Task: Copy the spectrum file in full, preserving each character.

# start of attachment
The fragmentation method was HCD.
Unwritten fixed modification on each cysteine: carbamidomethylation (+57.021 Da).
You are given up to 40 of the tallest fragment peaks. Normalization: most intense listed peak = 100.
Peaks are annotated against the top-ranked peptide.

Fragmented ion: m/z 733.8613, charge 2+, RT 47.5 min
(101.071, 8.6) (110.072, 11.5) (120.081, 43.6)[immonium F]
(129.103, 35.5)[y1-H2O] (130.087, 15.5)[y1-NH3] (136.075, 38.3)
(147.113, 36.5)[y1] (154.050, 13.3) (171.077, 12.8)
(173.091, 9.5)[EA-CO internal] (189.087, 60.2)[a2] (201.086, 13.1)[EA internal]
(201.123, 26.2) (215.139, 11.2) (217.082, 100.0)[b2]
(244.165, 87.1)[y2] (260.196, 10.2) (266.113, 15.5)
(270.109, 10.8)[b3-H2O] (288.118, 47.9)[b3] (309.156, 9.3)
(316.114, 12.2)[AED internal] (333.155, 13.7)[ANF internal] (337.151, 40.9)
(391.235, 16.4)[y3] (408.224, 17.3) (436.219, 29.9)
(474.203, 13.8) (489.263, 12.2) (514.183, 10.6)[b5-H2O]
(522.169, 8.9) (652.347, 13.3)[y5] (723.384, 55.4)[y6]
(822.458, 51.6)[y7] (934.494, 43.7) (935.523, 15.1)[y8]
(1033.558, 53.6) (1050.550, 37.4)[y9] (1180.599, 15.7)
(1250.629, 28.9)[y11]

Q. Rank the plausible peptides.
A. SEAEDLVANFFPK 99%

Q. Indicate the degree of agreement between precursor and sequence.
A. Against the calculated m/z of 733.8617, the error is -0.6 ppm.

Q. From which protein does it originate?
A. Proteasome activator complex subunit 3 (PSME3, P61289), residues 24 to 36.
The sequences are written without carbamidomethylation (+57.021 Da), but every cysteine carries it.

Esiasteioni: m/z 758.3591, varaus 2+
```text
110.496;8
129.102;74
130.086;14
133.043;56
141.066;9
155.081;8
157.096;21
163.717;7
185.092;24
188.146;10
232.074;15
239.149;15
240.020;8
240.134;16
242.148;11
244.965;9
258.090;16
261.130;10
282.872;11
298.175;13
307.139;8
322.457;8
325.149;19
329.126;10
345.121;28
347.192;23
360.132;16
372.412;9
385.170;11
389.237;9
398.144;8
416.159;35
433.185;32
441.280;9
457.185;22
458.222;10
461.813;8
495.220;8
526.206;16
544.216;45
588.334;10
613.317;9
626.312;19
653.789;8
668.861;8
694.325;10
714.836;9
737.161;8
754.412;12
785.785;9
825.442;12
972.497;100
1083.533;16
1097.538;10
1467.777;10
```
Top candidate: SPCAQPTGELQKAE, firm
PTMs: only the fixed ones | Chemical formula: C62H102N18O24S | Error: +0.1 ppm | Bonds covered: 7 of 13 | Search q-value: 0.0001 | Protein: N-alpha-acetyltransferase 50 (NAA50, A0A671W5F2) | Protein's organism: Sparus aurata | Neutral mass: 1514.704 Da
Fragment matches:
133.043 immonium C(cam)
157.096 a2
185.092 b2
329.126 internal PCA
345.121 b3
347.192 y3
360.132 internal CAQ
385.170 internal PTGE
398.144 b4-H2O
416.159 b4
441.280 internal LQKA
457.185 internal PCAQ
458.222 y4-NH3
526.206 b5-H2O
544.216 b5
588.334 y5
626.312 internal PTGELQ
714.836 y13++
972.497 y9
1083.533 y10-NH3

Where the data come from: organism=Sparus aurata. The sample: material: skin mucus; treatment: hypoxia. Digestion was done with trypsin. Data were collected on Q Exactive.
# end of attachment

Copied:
The fragmentation method was HCD.
Unwritten fixed modification on each cysteine: carbamidomethylation (+57.021 Da).
You are given up to 40 of the tallest fragment peaks. Normalization: most intense listed peak = 100.
Peaks are annotated against the top-ranked peptide.

Fragmented ion: m/z 733.8613, charge 2+, RT 47.5 min
(101.071, 8.6) (110.072, 11.5) (120.081, 43.6)[immonium F]
(129.103, 35.5)[y1-H2O] (130.087, 15.5)[y1-NH3] (136.075, 38.3)
(147.113, 36.5)[y1] (154.050, 13.3) (171.077, 12.8)
(173.091, 9.5)[EA-CO internal] (189.087, 60.2)[a2] (201.086, 13.1)[EA internal]
(201.123, 26.2) (215.139, 11.2) (217.082, 100.0)[b2]
(244.165, 87.1)[y2] (260.196, 10.2) (266.113, 15.5)
(270.109, 10.8)[b3-H2O] (288.118, 47.9)[b3] (309.156, 9.3)
(316.114, 12.2)[AED internal] (333.155, 13.7)[ANF internal] (337.151, 40.9)
(391.235, 16.4)[y3] (408.224, 17.3) (436.219, 29.9)
(474.203, 13.8) (489.263, 12.2) (514.183, 10.6)[b5-H2O]
(522.169, 8.9) (652.347, 13.3)[y5] (723.384, 55.4)[y6]
(822.458, 51.6)[y7] (934.494, 43.7) (935.523, 15.1)[y8]
(1033.558, 53.6) (1050.550, 37.4)[y9] (1180.599, 15.7)
(1250.629, 28.9)[y11]

Q. Rank the plausible peptides.
A. SEAEDLVANFFPK 99%

Q. Indicate the degree of agreement between precursor and sequence.
A. Against the calculated m/z of 733.8617, the error is -0.6 ppm.

Q. From which protein does it originate?
A. Proteasome activator complex subunit 3 (PSME3, P61289), residues 24 to 36.
The sequences are written without carbamidomethylation (+57.021 Da), but every cysteine carries it.

Esiasteioni: m/z 758.3591, varaus 2+
```text
110.496;8
129.102;74
130.086;14
133.043;56
141.066;9
155.081;8
157.096;21
163.717;7
185.092;24
188.146;10
232.074;15
239.149;15
240.020;8
240.134;16
242.148;11
244.965;9
258.090;16
261.130;10
282.872;11
298.175;13
307.139;8
322.457;8
325.149;19
329.126;10
345.121;28
347.192;23
360.132;16
372.412;9
385.170;11
389.237;9
398.144;8
416.159;35
433.185;32
441.280;9
457.185;22
458.222;10
461.813;8
495.220;8
526.206;16
544.216;45
588.334;10
613.317;9
626.312;19
653.789;8
668.861;8
694.325;10
714.836;9
737.161;8
754.412;12
785.785;9
825.442;12
972.497;100
1083.533;16
1097.538;10
1467.777;10
```
Top candidate: SPCAQPTGELQKAE, firm
PTMs: only the fixed ones | Chemical formula: C62H102N18O24S | Error: +0.1 ppm | Bonds covered: 7 of 13 | Search q-value: 0.0001 | Protein: N-alpha-acetyltransferase 50 (NAA50, A0A671W5F2) | Protein's organism: Sparus aurata | Neutral mass: 1514.704 Da
Fragment matches:
133.043 immonium C(cam)
157.096 a2
185.092 b2
329.126 internal PCA
345.121 b3
347.192 y3
360.132 internal CAQ
385.170 internal PTGE
398.144 b4-H2O
416.159 b4
441.280 internal LQKA
457.185 internal PCAQ
458.222 y4-NH3
526.206 b5-H2O
544.216 b5
588.334 y5
626.312 internal PTGELQ
714.836 y13++
972.497 y9
1083.533 y10-NH3

Where the data come from: organism=Sparus aurata. The sample: material: skin mucus; treatment: hypoxia. Digestion was done with trypsin. Data were collected on Q Exactive.